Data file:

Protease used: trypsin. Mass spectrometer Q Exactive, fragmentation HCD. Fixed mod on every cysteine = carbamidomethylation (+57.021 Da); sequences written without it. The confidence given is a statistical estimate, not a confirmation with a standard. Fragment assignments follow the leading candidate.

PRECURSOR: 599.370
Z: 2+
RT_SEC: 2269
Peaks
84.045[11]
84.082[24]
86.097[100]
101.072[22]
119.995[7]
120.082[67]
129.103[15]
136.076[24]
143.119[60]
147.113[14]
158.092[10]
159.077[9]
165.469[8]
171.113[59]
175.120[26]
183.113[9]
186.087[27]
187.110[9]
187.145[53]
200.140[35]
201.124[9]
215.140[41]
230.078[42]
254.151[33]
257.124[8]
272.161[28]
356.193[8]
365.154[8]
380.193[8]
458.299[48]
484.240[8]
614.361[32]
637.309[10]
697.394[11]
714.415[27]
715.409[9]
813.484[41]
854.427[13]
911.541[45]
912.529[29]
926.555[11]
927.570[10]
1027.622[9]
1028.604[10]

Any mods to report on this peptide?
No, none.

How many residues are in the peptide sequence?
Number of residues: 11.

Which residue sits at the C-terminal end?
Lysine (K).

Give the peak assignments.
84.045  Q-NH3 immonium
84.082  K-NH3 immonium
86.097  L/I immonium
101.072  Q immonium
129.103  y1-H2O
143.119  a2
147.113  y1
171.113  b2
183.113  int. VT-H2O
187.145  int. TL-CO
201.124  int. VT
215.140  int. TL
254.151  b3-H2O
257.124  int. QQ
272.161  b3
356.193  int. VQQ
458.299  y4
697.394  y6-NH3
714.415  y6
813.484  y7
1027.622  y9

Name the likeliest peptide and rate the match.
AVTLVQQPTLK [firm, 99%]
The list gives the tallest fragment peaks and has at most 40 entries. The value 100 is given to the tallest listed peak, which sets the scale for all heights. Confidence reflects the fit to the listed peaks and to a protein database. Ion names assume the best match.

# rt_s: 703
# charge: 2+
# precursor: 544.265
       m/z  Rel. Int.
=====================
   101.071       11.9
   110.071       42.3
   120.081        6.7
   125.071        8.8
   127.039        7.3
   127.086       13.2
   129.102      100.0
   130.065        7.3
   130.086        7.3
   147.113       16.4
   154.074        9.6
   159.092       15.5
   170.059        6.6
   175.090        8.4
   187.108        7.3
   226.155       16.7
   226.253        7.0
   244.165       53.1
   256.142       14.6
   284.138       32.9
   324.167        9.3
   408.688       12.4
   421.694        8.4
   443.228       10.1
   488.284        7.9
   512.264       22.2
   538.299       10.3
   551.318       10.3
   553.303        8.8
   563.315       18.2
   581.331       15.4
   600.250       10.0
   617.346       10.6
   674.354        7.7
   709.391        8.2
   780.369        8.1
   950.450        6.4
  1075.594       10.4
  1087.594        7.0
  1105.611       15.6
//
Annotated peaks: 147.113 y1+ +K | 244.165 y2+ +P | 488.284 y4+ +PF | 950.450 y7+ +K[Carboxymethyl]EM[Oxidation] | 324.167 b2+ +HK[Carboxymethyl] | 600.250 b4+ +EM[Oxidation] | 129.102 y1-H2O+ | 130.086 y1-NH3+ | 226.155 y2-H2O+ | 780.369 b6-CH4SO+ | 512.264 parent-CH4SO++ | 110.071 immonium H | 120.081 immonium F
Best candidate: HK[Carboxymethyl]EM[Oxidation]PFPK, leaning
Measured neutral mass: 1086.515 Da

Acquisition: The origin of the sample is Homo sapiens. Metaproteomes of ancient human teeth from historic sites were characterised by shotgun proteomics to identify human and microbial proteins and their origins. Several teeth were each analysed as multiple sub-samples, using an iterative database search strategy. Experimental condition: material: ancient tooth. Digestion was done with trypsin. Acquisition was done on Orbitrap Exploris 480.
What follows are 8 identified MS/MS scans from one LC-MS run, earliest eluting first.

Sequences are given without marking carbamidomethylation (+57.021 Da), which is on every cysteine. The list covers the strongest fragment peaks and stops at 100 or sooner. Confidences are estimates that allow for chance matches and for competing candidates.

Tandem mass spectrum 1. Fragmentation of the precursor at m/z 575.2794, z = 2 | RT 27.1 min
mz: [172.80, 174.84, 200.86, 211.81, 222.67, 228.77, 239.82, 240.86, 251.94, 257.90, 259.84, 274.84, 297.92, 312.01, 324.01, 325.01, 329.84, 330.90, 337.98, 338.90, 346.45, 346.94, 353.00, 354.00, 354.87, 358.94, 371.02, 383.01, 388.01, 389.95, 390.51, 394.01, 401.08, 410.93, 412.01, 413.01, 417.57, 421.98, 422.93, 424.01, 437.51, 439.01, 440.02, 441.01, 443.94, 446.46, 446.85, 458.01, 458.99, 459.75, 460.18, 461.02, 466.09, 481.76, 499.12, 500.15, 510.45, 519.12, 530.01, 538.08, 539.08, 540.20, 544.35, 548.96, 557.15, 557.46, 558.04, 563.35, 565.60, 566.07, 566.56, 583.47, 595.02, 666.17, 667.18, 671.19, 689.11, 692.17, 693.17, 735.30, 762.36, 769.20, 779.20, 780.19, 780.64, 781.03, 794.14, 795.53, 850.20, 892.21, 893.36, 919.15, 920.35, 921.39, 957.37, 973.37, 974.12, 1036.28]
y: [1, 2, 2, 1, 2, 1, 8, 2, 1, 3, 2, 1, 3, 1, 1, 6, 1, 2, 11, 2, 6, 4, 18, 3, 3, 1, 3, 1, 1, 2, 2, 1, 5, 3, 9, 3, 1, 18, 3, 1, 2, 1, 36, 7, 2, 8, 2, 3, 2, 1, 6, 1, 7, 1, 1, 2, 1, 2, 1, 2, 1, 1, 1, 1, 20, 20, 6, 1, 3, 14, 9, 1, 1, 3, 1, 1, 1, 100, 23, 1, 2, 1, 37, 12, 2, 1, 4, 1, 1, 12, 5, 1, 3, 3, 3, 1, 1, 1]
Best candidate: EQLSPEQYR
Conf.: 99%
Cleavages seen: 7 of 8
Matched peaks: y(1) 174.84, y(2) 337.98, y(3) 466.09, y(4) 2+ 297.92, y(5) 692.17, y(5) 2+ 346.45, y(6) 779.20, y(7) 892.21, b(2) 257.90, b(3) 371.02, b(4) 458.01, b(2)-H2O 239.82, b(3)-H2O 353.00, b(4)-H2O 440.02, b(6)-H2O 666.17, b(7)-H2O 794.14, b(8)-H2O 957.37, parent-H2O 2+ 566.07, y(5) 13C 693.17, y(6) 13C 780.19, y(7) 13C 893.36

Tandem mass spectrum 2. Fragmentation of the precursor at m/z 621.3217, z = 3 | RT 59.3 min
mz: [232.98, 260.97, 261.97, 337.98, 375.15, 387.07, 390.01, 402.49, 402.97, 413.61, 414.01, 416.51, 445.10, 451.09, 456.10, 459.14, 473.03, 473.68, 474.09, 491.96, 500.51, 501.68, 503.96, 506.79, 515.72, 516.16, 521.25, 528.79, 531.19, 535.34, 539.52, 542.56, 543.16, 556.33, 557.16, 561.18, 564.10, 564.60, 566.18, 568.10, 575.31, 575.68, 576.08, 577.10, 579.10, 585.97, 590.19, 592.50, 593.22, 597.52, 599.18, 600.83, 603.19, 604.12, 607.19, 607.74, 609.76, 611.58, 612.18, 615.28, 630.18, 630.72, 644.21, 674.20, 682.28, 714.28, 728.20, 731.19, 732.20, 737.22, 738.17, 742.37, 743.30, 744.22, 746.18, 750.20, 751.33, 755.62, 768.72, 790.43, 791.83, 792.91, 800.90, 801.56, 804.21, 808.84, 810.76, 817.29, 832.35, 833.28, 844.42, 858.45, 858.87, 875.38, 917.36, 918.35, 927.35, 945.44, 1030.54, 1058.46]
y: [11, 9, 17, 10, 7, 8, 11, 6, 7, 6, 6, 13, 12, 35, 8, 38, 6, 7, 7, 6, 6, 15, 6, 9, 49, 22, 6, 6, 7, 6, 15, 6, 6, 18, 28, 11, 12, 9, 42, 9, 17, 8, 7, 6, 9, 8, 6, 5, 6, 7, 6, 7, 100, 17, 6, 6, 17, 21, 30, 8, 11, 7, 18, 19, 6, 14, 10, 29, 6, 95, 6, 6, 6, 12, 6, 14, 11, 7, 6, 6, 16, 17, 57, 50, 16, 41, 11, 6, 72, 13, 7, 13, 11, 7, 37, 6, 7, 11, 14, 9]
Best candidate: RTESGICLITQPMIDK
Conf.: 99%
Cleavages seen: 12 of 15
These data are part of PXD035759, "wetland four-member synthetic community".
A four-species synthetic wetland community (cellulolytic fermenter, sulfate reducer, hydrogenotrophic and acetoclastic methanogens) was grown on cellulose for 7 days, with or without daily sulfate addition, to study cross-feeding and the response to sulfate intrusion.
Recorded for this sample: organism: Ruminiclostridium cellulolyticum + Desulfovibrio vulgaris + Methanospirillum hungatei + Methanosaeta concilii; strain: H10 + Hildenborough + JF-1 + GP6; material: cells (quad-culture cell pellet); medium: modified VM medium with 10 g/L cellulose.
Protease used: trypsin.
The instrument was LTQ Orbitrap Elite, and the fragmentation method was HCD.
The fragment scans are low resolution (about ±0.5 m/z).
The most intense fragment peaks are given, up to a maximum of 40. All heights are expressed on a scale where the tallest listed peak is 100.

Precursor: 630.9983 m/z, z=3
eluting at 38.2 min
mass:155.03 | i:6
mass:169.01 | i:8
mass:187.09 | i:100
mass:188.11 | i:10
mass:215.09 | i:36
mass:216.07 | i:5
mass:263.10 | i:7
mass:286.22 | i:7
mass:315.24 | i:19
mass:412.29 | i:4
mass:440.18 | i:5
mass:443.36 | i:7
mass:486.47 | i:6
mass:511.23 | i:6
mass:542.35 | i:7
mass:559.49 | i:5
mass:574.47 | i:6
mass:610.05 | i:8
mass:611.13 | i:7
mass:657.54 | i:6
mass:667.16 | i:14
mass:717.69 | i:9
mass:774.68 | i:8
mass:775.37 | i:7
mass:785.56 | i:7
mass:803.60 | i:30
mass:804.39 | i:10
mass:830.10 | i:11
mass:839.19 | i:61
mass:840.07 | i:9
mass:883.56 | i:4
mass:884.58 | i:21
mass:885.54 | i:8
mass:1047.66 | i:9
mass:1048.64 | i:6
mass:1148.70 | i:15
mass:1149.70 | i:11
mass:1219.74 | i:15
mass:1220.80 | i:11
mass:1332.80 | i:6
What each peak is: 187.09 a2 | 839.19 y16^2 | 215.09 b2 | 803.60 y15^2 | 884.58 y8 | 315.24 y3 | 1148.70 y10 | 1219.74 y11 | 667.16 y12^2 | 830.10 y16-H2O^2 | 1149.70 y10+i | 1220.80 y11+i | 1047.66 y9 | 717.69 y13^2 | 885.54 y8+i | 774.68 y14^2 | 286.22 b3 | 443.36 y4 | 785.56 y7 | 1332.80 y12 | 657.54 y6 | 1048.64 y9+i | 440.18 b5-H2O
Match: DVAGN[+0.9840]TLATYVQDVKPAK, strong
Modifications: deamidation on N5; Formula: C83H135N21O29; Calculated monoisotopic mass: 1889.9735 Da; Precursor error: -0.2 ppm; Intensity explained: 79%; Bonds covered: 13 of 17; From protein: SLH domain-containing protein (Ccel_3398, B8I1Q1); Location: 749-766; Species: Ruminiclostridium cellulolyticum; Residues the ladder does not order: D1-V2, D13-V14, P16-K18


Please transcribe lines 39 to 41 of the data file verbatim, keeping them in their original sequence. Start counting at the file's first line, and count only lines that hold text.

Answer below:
697.394[11]
714.415[27]
715.409[9]